When the chief priests and the officers saw Him, they cried out, “Crucify Him, crucify Him!” Pilate said to them, “Take Him yourselves and crucify Him, for I find no crime in Him.” The Jews answered Him, “We have a law, and by that law He ought to die, because He has made Himself the Son of God.” When Pilate heard these words, he was the more afraid; he entered the praetorium again and said to Jesus, “Where are you from?” But Jesus gave no answer. Pilate therefore said to Him, “You will not speak to me? Do you not know that I have power to release you, and power to crucify you?” Jesus answered him, “You would have no power over Me unless it had been given you from above; therefore he who delivered Me to you has the greater sin.” When Pilate heard these words, he brought Jesus out and sat down on the judgment seat at a place called The Pavement, and in Hebrew, Gabbatha. Now it was the day of Preparation of the Passover; it was about the sixth hour. He said to the Jews, “Behold your King!” They cried out, “Away with Him, away with Him, crucify Him!” Pilate said to them, “Shall I crucify your King?” The chief priests answered, “We have no king but Caesar.” Then he handed Him over to them to be crucified. So they took Jesus, and He went out, bearing His own cross, to the place called the place of a skull, which is called in Hebrew Golgotha. There they crucified Him, and with Him two others, one on either side, and Jesus between them. Pilate also wrote a title and put it on the cross; it read, “Jesus of Nazareth, the King of the Jews.” Many of the Jews read this title, for the place where Jesus was crucified was near the city; and it was written in Hebrew, in Latin, and in Greek. So the soldiers did this. But standing by the cross of Jesus were His mother, and His mother’s sister, Mary the wife of Clopas, and Mary Magdalene. When Jesus saw His mother, and the disciple whom He loved standing near, He said to His mother, “Woman, behold, your son!” Then He said to the disciple, “Behold, your mother!” And from that hour the disciple took her to his own home. After this Jesus, knowing that all was now finished, said (to fulfil the scripture), “I thirst.” When Jesus had received the vinegar, He said, “It is finished”; and He bowed His head and gave up His spirit. John 19: 6-11, 13-20, 25-28, 30 (Gospel of Feast of the Holy Cross)
On September 14, the Orthodox Church celebrates the Feast of the Exaltation of the Venerable and Life-Giving Cross. This is one of the twelve major feastdays of the church year. This feast commemorates an historic event in 325 A.D., when St. Helen found the Precious Cross that Christ was crucified on. For those who don’t know the story, when Emperor (later Saint) Constantine (St. Helen’s son) made Christianity the legal religion in the Roman Empire through the Edict of Milan in 313, St. Helen had a great desire to find the true Cross of Christ. She went to Jerusalem, found the hill of Golgotha, and set out to find the cross. It was a rather large expanse of land and the cross would have been buried for some time, so she was not sure where to dig. A fragrant plant was growing on the hillside in one area and Helen ordered the soldiers to dig there. Three crosses were found under this plant. A funeral procession was passing by at that moment and the body of the deceased man was placed on each cross. When he was placed on the third cross, he came back to life. This was the life-giving Cross of Christ! This happened on September 14, 325.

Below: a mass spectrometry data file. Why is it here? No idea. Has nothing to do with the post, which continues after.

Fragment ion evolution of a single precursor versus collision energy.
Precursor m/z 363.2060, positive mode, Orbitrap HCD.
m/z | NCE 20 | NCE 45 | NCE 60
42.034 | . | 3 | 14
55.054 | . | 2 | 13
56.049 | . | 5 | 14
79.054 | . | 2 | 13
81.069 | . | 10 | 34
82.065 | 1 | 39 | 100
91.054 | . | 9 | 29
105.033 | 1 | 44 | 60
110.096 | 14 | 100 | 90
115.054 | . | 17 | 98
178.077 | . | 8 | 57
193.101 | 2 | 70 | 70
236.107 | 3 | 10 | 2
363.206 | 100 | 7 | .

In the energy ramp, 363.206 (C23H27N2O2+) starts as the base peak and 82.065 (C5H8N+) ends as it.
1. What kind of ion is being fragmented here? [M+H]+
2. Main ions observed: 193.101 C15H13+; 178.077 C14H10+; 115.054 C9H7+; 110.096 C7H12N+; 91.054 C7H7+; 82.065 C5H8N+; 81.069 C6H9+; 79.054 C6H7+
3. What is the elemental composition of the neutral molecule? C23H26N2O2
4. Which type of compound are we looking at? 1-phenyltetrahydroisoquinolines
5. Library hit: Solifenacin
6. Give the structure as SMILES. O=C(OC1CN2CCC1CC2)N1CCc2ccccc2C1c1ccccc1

The plant found on the hill is called “Basil” or in Greek “Vasiliko” with “Vasili” meaning “the King.” Vasiliko is a plant that you can cut a branch, effectively killing that branch, and then put the branch in water and it will grow roots and “come back to life,” just like Christ after He was crucified. On September 14, in Orthodox Churches, there is a procession that takes place in church where the priest will carry a tray of Vasiliko (people bring basil from their homes to church for the procession) above the heads of the people. The focus of September 14 is the cross of Christ. And this day has a strict fast, similar to the austerity of Good Friday. Yet, the hymns of the day are joyful, because, as we read in our prayers, “through the Cross, joy has come to all the world.”